Tokaimura Nuclear Accident

Gracia Mahoney
March 22, 2018

Submitted as coursework for PH241, Stanford University, Winter 2018


Fig. 1: The location of the Tokaimura nuclear accident. (Source: Wikipedia Commons)

In September 1999, the Tokaimura nuclear accident occurred at the JCO uranium processing plant. Local officials were unprepared for the accident due to their belated ability to remove local people from the area and the lack of information outputted to alarm and inform people regarding the accident. [1] The Tokaimura processing facility was approximately 120 miles northeast of Tokyo (see Fig. 1). [2] One of the workers exposed by the levels of radiation emitted in the Accident died 83 days after exposure, ultimately due to multiple organ failure - which illustrates the lethal effects of radioactive emissions. [2] The surface levels of I-129/I-127 in soil was 100 times higher than the level of I-129/I-=127 in soil 20-25 cm deep. [3] Additionally, in terms of reporting on the accident, mistranslation between Japanese and English lead to inaccurate reporting of the account. [1]

Aftermath of Accident

The main role of the JCO plant was to convert isotopically enriched uranium hexafluoride into uranium dioxide fuel. [4] The plant poured a seventh batch of 18.8% enriched uranyl nitrate solution with U-235 into a precipitation vessel leading to a chain reaction of fissions. [4] The greatest source of radiation exposure that resulted from the accident were the flux of neutrons and gamma rays. [4] This type of radiation is very harmful to individuals who are nearby. [4] One of the three workers who were exposed to the high nuclear levels, Hisashi Ouchi, was exposed to 17 Sieverts of radiation and ultimately passed away. [4] At least 439 people, including first responders and 207 local residents, were exposed to radiation from the accident. [4] As a result of the accident, authorities warned locals to not drink tap water or harvest their crops. During a 10 day period following the 10,000 people sought medical check-ups. This was extremely costly to the state of Japan. [4]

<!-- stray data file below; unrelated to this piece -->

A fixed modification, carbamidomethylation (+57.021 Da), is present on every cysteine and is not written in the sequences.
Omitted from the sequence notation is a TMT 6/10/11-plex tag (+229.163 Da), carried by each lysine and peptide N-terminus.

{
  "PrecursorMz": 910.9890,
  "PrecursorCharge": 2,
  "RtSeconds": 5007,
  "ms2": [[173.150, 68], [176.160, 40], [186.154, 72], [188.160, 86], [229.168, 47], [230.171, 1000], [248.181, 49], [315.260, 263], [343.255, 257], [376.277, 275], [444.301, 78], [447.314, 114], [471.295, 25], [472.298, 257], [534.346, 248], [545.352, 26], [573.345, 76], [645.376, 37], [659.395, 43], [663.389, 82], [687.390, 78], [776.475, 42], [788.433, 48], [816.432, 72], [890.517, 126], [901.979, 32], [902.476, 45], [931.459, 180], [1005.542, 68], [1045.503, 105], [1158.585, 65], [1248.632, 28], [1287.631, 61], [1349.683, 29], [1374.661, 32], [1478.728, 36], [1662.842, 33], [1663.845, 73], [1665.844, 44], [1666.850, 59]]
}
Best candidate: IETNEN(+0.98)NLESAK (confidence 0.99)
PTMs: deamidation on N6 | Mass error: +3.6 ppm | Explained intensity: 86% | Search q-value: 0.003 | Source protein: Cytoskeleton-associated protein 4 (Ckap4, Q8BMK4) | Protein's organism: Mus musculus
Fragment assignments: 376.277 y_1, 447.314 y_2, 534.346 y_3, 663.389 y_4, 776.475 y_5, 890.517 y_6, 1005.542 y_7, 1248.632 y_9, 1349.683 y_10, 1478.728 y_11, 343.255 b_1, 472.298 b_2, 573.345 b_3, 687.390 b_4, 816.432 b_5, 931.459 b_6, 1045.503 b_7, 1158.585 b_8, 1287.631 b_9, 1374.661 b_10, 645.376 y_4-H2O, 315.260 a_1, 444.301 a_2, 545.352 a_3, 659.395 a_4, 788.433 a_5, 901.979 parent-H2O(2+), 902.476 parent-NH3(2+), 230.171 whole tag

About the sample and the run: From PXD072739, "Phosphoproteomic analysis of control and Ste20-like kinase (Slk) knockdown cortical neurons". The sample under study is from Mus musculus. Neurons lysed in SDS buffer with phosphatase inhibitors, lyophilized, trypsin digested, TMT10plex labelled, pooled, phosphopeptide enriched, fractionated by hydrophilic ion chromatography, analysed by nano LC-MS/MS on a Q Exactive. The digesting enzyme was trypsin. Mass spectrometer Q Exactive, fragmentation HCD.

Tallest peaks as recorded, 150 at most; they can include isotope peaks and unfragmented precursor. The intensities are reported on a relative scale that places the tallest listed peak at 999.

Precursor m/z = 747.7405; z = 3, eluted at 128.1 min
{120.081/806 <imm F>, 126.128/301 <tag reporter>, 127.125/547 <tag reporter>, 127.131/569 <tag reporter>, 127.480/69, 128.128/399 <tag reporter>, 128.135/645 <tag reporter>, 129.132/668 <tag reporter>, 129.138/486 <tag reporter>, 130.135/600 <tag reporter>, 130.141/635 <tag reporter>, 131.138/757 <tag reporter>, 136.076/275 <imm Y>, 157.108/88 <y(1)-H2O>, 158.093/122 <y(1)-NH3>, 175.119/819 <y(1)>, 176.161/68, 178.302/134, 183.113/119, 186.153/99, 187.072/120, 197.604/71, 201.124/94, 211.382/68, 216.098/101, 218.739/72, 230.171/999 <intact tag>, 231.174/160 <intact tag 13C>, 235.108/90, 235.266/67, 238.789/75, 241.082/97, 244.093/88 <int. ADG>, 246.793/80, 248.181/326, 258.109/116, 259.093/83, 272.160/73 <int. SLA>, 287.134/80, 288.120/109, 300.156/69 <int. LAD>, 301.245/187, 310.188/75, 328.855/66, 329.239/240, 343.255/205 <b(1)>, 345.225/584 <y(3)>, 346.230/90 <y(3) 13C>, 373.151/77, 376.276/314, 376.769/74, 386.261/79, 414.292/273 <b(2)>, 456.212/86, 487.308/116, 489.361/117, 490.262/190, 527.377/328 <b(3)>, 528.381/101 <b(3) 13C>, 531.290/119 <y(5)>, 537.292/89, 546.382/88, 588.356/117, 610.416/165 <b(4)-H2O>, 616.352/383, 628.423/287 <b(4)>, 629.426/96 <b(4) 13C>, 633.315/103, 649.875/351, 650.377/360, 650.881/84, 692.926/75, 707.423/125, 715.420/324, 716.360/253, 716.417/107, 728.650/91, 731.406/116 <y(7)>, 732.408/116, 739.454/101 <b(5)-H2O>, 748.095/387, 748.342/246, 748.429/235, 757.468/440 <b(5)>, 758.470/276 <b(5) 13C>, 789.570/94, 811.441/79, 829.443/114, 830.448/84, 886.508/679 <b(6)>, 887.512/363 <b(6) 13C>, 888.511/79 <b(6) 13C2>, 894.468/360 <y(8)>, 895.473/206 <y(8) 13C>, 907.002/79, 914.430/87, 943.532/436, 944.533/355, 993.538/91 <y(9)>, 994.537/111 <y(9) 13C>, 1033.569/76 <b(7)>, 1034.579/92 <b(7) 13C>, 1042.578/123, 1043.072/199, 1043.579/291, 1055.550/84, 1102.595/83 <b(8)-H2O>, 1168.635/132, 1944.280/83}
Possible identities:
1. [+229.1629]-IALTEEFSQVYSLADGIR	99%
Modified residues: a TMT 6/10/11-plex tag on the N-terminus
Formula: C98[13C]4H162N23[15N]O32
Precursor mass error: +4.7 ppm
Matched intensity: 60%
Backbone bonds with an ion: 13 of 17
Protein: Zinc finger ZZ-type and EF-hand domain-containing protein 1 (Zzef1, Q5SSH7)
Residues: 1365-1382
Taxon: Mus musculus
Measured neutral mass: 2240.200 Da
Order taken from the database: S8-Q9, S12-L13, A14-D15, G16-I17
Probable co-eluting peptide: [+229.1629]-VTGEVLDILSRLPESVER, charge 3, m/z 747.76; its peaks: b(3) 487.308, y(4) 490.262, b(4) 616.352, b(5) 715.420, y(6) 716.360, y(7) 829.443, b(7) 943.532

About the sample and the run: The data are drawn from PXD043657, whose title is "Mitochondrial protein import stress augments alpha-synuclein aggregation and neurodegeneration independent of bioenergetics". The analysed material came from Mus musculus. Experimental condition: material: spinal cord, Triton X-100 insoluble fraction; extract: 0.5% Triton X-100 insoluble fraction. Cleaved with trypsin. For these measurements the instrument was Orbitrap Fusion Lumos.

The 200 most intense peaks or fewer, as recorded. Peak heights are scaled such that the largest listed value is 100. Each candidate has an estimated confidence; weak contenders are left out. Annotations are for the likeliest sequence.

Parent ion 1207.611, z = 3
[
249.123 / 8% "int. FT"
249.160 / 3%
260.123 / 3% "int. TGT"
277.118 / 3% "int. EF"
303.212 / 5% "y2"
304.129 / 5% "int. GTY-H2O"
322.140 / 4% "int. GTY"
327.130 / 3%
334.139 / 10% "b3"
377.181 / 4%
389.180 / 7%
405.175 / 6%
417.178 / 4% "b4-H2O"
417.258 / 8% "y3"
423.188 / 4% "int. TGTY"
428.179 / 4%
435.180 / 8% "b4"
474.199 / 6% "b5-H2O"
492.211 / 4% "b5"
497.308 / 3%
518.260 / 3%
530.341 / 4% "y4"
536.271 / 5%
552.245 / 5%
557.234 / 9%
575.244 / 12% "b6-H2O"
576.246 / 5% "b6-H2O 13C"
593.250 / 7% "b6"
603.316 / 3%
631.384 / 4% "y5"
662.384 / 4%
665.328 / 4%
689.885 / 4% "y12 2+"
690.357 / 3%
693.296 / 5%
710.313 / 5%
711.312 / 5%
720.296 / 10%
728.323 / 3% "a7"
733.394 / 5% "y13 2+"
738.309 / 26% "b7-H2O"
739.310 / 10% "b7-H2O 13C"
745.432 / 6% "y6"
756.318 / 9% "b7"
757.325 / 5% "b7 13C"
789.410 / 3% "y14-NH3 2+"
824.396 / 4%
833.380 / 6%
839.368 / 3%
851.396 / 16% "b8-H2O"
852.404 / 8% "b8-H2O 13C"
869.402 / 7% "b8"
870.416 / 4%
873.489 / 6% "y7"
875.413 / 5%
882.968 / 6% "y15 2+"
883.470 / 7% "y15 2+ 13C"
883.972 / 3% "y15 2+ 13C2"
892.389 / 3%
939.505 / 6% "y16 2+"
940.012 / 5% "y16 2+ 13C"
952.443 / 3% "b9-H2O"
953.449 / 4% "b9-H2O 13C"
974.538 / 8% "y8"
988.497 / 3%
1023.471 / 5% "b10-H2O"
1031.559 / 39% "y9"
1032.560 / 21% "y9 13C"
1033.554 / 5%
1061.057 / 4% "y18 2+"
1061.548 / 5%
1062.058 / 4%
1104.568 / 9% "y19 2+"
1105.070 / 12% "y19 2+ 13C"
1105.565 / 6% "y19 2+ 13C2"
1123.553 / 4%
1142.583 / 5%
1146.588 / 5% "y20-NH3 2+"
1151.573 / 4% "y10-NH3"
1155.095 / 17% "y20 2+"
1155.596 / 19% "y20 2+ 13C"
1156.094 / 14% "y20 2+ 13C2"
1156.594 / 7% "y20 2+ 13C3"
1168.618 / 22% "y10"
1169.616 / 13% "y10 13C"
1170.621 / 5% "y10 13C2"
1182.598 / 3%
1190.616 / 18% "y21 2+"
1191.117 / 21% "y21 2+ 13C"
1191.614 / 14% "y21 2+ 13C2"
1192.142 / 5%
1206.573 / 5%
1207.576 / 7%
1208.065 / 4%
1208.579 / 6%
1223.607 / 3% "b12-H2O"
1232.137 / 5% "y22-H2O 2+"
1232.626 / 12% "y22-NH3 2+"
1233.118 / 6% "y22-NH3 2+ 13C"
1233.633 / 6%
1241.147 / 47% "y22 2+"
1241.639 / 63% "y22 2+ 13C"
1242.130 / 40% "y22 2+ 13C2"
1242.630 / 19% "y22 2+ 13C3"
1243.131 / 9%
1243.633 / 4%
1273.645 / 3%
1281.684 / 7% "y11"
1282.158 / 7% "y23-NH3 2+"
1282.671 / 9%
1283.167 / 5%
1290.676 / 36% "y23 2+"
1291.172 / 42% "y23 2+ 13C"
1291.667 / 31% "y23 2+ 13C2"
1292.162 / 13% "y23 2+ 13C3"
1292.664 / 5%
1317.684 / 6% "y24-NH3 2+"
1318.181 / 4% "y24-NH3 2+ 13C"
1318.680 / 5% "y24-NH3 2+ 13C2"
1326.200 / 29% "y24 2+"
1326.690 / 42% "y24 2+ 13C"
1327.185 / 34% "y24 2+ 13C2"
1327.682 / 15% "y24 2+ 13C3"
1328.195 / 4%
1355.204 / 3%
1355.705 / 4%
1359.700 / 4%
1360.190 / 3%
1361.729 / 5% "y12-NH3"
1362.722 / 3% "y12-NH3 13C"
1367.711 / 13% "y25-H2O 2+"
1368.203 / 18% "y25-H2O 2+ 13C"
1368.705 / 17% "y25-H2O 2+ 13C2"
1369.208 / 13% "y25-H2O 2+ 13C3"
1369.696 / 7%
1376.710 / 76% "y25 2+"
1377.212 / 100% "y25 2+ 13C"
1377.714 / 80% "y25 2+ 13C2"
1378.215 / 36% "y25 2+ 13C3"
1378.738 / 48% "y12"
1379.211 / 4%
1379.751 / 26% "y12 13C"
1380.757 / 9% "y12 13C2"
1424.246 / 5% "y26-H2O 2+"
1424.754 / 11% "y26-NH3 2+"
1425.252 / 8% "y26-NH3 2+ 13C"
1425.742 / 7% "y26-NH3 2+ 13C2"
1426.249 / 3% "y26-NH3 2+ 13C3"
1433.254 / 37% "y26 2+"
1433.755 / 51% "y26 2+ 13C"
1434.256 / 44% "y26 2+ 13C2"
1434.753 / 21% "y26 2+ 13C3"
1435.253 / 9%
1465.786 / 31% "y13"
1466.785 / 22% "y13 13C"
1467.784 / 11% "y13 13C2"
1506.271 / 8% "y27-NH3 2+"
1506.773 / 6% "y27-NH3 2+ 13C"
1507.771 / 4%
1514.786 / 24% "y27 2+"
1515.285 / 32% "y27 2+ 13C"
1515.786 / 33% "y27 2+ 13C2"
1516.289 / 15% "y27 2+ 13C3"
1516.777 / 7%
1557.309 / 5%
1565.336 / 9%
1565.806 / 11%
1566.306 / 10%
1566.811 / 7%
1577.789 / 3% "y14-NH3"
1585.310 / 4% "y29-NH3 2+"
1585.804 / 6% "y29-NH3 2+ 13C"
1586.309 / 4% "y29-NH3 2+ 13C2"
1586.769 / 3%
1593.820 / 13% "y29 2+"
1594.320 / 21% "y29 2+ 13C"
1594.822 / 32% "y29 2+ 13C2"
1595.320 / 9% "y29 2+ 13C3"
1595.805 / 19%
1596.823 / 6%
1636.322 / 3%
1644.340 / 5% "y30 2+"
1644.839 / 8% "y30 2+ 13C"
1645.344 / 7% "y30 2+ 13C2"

An event as tragic that occurred in Japan could happen elsewhere in the world if dangerous fissile fuels are carelessly handled. Nuclear plants must adopt extremely strict safety procedure to minimize human error to prevent a tragedy like the Tokaimura nuclear accident. [5]

© Gracia Mahoney. The author warrants that the work is the author's own and that Stanford University provided no input other than typesetting and referencing guidelines. The author grants permission to copy, distribute and display this work in unaltered form, with attribution to the author, for noncommercial purposes only. All other rights, including commercial rights, are reserved to the author.


[1] C. Barnard, "The Tokaimura Nuclear Accident in Japanese Newsweek: Translation or Censorship?" Japanese Studies 20, 281 (2000).

[2] T. Ishii et al., "Brief Note and Evaluation of Acute-Radiation Syndrome and Treatment of a Tokai-mura Criticality Accident Patient," J. Radiat. Res. 42, 5167 (2001).

[3] Y. Muramatsu and Y Ohmomo. "Iodine-129 and Iodine-127 in Environmental Samples Collected From Tokaimura/Ibaraki, Japan," Sci. Total Environ. 48, 33 (1986).

[4] M. E. Ryan, "The Tokaimura Nuclear Accident: A Tragedy of Human Errors," J. Coll. Sci. Teach. 31, 42 (2001).

[5] D. Bellis et al., "Airborne Emission of Enriched Uranium at Tokai-Mura, Japan," Sci. Totel Environ. 264, 283 (2001).